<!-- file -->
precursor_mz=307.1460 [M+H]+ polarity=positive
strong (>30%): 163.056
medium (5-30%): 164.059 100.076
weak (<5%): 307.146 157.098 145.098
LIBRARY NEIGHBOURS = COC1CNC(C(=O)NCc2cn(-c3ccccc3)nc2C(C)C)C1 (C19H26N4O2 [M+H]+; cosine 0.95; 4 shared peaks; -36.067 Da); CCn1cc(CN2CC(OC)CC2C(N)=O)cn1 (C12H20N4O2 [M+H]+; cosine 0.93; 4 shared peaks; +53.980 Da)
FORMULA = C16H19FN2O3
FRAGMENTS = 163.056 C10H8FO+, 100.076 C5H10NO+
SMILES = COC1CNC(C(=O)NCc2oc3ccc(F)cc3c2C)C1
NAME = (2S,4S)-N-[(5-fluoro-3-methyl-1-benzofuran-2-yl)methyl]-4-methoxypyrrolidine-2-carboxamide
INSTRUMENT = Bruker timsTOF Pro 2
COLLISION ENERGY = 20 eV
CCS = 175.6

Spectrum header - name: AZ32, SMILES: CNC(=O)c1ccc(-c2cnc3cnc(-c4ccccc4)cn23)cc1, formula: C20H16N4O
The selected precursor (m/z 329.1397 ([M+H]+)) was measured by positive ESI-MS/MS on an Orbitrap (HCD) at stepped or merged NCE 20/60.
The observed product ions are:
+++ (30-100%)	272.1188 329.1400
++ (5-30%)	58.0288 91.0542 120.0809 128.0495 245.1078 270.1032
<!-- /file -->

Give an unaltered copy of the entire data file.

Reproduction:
precursor_mz=307.1460 [M+H]+ polarity=positive
strong (>30%): 163.056
medium (5-30%): 164.059 100.076
weak (<5%): 307.146 157.098 145.098
LIBRARY NEIGHBOURS = COC1CNC(C(=O)NCc2cn(-c3ccccc3)nc2C(C)C)C1 (C19H26N4O2 [M+H]+; cosine 0.95; 4 shared peaks; -36.067 Da); CCn1cc(CN2CC(OC)CC2C(N)=O)cn1 (C12H20N4O2 [M+H]+; cosine 0.93; 4 shared peaks; +53.980 Da)
FORMULA = C16H19FN2O3
FRAGMENTS = 163.056 C10H8FO+, 100.076 C5H10NO+
SMILES = COC1CNC(C(=O)NCc2oc3ccc(F)cc3c2C)C1
NAME = (2S,4S)-N-[(5-fluoro-3-methyl-1-benzofuran-2-yl)methyl]-4-methoxypyrrolidine-2-carboxamide
INSTRUMENT = Bruker timsTOF Pro 2
COLLISION ENERGY = 20 eV
CCS = 175.6

Spectrum header - name: AZ32, SMILES: CNC(=O)c1ccc(-c2cnc3cnc(-c4ccccc4)cn23)cc1, formula: C20H16N4O
The selected precursor (m/z 329.1397 ([M+H]+)) was measured by positive ESI-MS/MS on an Orbitrap (HCD) at stepped or merged NCE 20/60.
The observed product ions are:
+++ (30-100%)	272.1188 329.1400
++ (5-30%)	58.0288 91.0542 120.0809 128.0495 245.1078 270.1032